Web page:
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A Proper Introduction: Communities Are Thriving, and Lodging Helps Showcase Their Full Appeal

Gated-community clubs across the country have been one of the leading beneficiaries of the pandemic’s effect on lifestyles. This is happening in all regions across the

U.S.—from expected areas like Florida, coastal Carolina and the desert communities in Arizona and California, to unexpected ones like the Bitterroot Valley of Montana, northern Michigan, and interior (New Hampshire) and coastal New England.

In recent surveys in these areas, McMahon Group research has found that about one-third of homeowners in these communities moved in during the pandemic. This has injected energy and capital into the system. In a world where new members beget new members, it is likely this growth can be sustained for years to come.

About one-third of homeowners in gated-community clubs moved in during the pandemic
Source: McMahon Group


Some of the key drivers behind these moves have included:

  • Fear. Safety and security have long been the No. 1 reason people choose to buy homes in a gated community. The pandemic has accentuated this desire as people became anxious about both their health and the direction of the country. Some have a sense that the country’s social fabric is unraveling and believe this has manifested itself in declining safety in our cities. The country’s large urban centers have lost population since 2015, and the pandemic pushed more people to seek private enclaves.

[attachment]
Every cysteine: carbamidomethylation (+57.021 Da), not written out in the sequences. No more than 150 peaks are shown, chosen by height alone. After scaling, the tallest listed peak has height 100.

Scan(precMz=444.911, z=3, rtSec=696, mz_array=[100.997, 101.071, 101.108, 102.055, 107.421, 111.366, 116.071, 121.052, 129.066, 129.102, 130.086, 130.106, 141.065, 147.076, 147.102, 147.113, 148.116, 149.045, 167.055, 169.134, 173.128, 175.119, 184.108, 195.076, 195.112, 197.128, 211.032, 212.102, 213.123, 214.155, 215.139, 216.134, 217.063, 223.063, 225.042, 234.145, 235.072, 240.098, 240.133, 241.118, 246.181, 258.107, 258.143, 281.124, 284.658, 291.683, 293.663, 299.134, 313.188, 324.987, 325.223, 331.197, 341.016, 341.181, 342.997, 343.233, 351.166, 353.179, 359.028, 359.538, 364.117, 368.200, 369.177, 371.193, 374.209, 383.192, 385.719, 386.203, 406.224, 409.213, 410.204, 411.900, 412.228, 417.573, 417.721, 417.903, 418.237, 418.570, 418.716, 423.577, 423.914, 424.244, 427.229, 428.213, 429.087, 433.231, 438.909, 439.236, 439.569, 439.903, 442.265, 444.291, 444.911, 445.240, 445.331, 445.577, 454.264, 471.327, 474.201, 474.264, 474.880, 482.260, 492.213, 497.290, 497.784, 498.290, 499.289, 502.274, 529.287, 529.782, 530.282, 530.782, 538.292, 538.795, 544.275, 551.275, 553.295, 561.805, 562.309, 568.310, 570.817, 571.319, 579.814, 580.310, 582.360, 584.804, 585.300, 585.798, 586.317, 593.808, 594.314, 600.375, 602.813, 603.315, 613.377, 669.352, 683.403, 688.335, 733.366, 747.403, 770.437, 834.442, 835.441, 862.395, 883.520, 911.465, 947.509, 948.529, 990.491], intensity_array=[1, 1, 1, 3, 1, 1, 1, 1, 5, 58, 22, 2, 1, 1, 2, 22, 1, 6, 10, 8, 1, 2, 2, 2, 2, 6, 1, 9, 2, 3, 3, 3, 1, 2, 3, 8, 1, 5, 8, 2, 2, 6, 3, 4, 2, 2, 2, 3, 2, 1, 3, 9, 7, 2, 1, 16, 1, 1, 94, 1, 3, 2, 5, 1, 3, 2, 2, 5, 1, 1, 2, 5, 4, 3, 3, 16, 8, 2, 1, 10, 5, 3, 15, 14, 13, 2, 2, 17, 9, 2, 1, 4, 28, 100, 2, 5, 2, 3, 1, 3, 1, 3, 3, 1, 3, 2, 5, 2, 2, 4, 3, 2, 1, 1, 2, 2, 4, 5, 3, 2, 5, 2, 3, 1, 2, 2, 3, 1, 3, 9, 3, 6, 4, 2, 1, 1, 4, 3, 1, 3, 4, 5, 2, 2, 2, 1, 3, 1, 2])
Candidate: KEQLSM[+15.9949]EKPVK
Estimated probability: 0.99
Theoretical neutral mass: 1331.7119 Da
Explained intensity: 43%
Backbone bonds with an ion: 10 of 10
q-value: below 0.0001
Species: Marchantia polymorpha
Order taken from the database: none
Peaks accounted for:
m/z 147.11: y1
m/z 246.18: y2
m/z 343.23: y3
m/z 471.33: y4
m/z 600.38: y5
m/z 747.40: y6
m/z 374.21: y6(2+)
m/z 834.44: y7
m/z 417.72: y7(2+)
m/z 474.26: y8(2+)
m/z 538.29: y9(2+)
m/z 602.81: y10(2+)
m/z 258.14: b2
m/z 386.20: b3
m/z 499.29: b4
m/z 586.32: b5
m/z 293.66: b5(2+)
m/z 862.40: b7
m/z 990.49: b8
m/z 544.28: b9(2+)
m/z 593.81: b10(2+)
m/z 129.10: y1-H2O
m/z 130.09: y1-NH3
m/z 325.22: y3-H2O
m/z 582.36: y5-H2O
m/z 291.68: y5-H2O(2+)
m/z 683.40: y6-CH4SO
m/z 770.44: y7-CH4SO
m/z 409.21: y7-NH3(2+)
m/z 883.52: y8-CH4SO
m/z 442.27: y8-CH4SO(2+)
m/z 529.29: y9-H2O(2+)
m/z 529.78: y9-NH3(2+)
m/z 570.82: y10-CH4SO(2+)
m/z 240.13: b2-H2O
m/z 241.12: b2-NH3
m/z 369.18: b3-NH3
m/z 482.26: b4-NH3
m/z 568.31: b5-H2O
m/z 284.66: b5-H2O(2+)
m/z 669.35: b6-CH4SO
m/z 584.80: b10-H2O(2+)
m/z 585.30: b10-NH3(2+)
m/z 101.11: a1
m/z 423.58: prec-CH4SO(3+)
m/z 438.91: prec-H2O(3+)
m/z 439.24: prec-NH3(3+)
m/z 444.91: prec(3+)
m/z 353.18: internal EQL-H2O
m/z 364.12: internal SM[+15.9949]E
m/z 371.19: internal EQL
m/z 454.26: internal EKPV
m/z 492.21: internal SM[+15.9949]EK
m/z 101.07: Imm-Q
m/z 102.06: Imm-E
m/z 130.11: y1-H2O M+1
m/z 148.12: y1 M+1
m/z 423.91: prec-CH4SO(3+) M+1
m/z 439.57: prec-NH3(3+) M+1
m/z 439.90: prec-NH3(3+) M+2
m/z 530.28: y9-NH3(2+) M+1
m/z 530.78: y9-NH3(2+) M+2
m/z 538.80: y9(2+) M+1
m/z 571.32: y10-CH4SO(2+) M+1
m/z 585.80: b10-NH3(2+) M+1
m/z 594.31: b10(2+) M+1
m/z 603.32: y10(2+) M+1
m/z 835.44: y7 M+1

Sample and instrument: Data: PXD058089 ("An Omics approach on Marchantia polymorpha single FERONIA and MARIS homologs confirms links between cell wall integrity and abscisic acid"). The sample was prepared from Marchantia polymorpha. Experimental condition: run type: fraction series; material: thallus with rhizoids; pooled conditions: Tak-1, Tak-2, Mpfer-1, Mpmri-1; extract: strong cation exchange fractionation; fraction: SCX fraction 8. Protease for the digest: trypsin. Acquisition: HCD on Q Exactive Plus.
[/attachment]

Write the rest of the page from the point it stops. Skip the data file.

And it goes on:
• Remote Work. Estimates are that some 30% to 40% of people now work in industries that allow remote work. While offices are beginning to reopen and many influential executives want workers back in the office, many people are resisting that notion, especially millennials. In a recent survey, corporate recruiters at Indeed reported seven-fold demand for jobs that allow remote work. This means the makeup of gated communities is no longer only the retired or soon-to-be-retired Baby Boomer. Younger people are making the choice to live where they want and structure work arrangements that fit their priorities.
  • Resources: People have the funds to invest in second homes or relocate from their primary residences. American consumers now have more than $2 trillion more in assets (home values, cash and investments) than they had prior to the pandemic. They are ready to invest those dollars in communities that will effectively facilitate their new lives.

Along with amenities that support active lifestyles, it is important that community clubs offer lodging opportunities to serve as an introduction to life behind the gates. These could include guest rooms in the clubhouse or club-owned cottages that allow short-term stays.

Offering lodging can also include smart rental policies. As communities age, existing residents may often push back against renters. Proper policies, such as minimum-stay policies, higher price points, clear rules and effective security, can overcome this trepidation.It is in the best interests of existing homeowners to let potential buyers experience all available amenities in a community as an enticement to also becoming part of it. So a holistic strategy for rental opportunities is an important element of communities’ success.